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WMF Report - Lilies of the Valley Egg

1898 Easter gift to Alexandra, workmaster Michael Perchin

Lilies of the Valley Egg (1898)

Materials: Gold, green-gold, translucent rose pink, and green enamel, diamonds, rubies, pearls, rock crystal, watercolor on ivory

Dimensions: Height of egg (closed): 151 mm. (5 15/16 in.)
Height of egg (opened): 199 mm. (7 7/8 in.)

Owner: The Link of Times Foundation Collection, Russia

This gold, art-nouveau style egg is enameled translucent rose on a guilloche field and supported on four dull green-gold cabriolet legs, composed of overlapping leaves veined in rose-cut diamonds. The egg is surmounted by a rose-cut diamond and cabochon ruby Imperial crown set, with two bows and quartered by four lines of rose-cut diamonds and decorated with lilies of the valley in pearls and rose-cut diamonds. The stalks are lightly engraved green gold, and the leaves are enameled translucent green on gold.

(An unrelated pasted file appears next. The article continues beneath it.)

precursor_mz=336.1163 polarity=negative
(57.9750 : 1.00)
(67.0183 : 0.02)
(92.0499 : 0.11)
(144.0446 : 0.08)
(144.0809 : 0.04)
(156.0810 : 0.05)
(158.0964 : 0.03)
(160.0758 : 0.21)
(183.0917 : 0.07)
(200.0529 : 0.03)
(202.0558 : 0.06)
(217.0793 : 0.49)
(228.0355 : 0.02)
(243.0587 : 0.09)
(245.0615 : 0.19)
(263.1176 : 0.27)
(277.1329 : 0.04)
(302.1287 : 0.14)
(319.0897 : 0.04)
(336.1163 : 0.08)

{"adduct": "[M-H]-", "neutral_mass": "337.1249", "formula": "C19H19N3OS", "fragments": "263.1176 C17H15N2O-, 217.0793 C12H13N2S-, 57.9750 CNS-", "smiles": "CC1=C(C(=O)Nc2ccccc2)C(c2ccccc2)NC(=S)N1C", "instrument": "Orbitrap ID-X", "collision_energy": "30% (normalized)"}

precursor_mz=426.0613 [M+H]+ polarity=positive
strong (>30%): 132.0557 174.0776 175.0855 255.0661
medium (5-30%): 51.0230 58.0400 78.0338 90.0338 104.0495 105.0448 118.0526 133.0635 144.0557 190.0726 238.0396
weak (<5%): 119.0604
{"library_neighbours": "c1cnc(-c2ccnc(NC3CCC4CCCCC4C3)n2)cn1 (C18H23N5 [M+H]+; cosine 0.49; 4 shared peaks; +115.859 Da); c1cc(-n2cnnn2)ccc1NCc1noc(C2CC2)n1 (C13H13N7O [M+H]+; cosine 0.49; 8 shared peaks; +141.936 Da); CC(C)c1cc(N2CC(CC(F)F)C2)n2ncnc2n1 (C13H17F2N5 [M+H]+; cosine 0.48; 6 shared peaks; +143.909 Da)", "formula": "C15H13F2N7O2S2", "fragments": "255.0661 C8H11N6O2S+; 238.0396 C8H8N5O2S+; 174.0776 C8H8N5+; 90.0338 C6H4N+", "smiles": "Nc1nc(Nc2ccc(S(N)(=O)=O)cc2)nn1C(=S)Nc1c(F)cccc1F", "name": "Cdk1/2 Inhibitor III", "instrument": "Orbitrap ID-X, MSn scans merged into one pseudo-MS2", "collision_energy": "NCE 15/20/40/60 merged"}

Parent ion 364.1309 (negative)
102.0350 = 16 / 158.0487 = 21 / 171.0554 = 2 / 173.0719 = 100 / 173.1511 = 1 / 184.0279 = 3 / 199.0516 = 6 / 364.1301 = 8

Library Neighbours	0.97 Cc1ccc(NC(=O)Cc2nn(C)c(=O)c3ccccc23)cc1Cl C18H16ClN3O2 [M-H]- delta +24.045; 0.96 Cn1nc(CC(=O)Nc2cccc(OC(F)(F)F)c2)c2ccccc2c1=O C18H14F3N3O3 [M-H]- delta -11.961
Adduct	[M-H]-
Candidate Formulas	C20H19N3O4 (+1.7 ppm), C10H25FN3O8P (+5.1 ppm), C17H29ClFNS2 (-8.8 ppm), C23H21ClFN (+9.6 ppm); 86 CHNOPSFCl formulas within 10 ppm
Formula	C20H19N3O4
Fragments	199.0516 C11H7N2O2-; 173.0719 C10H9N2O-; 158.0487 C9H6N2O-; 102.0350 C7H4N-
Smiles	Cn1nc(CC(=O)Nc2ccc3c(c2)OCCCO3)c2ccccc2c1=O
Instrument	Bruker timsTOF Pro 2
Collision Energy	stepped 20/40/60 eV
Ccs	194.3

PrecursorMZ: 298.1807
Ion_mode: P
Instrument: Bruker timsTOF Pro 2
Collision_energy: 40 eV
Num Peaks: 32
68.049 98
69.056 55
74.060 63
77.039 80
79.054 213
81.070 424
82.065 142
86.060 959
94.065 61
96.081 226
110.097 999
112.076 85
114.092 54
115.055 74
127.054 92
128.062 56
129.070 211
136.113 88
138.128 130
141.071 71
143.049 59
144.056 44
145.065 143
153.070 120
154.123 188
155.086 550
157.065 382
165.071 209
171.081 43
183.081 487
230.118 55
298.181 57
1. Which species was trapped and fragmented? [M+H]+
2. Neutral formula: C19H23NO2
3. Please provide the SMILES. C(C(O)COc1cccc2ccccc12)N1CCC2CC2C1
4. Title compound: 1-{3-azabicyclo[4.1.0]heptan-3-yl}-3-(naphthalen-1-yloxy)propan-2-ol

The surprise consists of three oval miniatures of Nicholas II in military uniform and the Grand Duchesses Olga and Tatiana, his first two children. It rises from the top of the egg by means of a geared mechanism and spreads into a fan when a gold-mounted pearl button at the side is turned. A turn in the opposite direction automatically folds and returns the miniatures back to the interior of the egg. The Julian date, April 5, 1898, is engraved on the reverse of the miniatures. Johannes Zehngraf painted the miniatures on ivory; the egg retains its original fitted velvet case.

A lover of flowers, Alexandra Fedorovna regularly had trainloads of blooms brought to St. Petersburg from the Crimea to adorn the Alexander Palace. Lilies of the valley were among the tsarina’s favorite flowers, as were pearls her favorite jewels. A similar design used in the Lilies of the Valley basket is in the Matilda Geddings Gray Foundation Collection. Early in 2007 the Gray Collection will be shown for five years at the Cheekwood Botanical Garden and Museum of Art, Nashville, Tennessee.

This egg was the companion piece to the Coronation Egg in the 1979 sale by Wartski of London for $2,160,000 to Forbes Magazine Collection, New York. In 2004 both eggs sold privately for an undisclosed sum to Viktor Vekselberg, Moscow, and have returned to their country of origin.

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